America as a society can be lawsuit-happy, going to court over the slightest affront. But anyone who is familiar with the excesses of the legal system would find it hard to view litigation as the preferred approach to resolving problems of denial of patient care by managed care organizations.
Yet that's the implication of a recent study performed by the California Research Bureau, a state agency that provides nonpartisan research to the governor and legislators.
The news media jumped all over the bureau's conclusion that health plans weren't complying with state law and that patients were losing out financially because of requirements they settle disputes through arbitration. That's because the data ran counter to the view that arbitration generally is a way to avoid knockdown, drag-out legal bouts. Along with mediation, it has been the preferred approach to solving diverse problems. Litigation, while as American as apple pie, usually is the expensive alternative of last resort.
But there's more to this study than meets the eye.
First of all, researchers used the number of arbitration cases reported by one health plan to estimate how many cases all California health plans should have had. Although extrapolation is sometimes used for research purposes, such a limited sample doesn't make for the most statistically valid results.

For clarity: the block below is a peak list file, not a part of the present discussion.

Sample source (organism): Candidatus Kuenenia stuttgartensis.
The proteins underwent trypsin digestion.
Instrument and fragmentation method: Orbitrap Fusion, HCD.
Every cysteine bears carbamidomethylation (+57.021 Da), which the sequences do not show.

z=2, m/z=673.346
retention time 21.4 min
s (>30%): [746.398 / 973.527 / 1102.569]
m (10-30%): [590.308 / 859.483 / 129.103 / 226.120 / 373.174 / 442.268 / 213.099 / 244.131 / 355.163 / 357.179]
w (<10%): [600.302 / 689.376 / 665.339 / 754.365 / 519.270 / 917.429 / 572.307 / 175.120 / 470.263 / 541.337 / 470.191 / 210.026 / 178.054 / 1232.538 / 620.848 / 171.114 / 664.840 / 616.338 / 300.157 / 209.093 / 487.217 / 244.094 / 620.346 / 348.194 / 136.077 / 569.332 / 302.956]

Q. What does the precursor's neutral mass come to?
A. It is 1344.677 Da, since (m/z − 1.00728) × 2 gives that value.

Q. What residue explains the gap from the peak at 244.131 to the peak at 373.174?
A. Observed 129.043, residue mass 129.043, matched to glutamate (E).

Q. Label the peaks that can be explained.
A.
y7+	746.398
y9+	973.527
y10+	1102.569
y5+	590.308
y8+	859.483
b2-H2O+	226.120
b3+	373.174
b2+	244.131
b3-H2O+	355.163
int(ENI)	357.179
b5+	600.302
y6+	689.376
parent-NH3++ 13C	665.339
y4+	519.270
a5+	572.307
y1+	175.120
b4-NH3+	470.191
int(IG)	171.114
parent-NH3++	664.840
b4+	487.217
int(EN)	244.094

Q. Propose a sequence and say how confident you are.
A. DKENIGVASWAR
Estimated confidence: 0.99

While that fact alone is cause for concern, the research was weakened on a second count: The main researcher has acknowledged that he looked at only one of the two agencies to which health plans could send arbitration data.
Marcus Nieto, the senior health policy researcher for the research bureau, acknowledged that getting the correct data was an insurmountable problem. But researchers didn't go back to refine their work. They simply went ahead and reported what shoddy information they had.
Most members of the media bought the findings hook, line and sinker. Now a public interest group is using the report to demand that complete
arbitration records, with all patient information, be made public.
We're also concerned with the fact that the study was requested by a state legislator who received almost $175,000 in campaign contributions from trial lawyers. But there's no evidence that the support swayed the findings so we'll give the researchers the benefit of the doubt on this one.
Given the pressing need to find cost-effective methods of resolving care denials, this episode is worrisome. If tainted data begins to color the debate, every American will be the loser.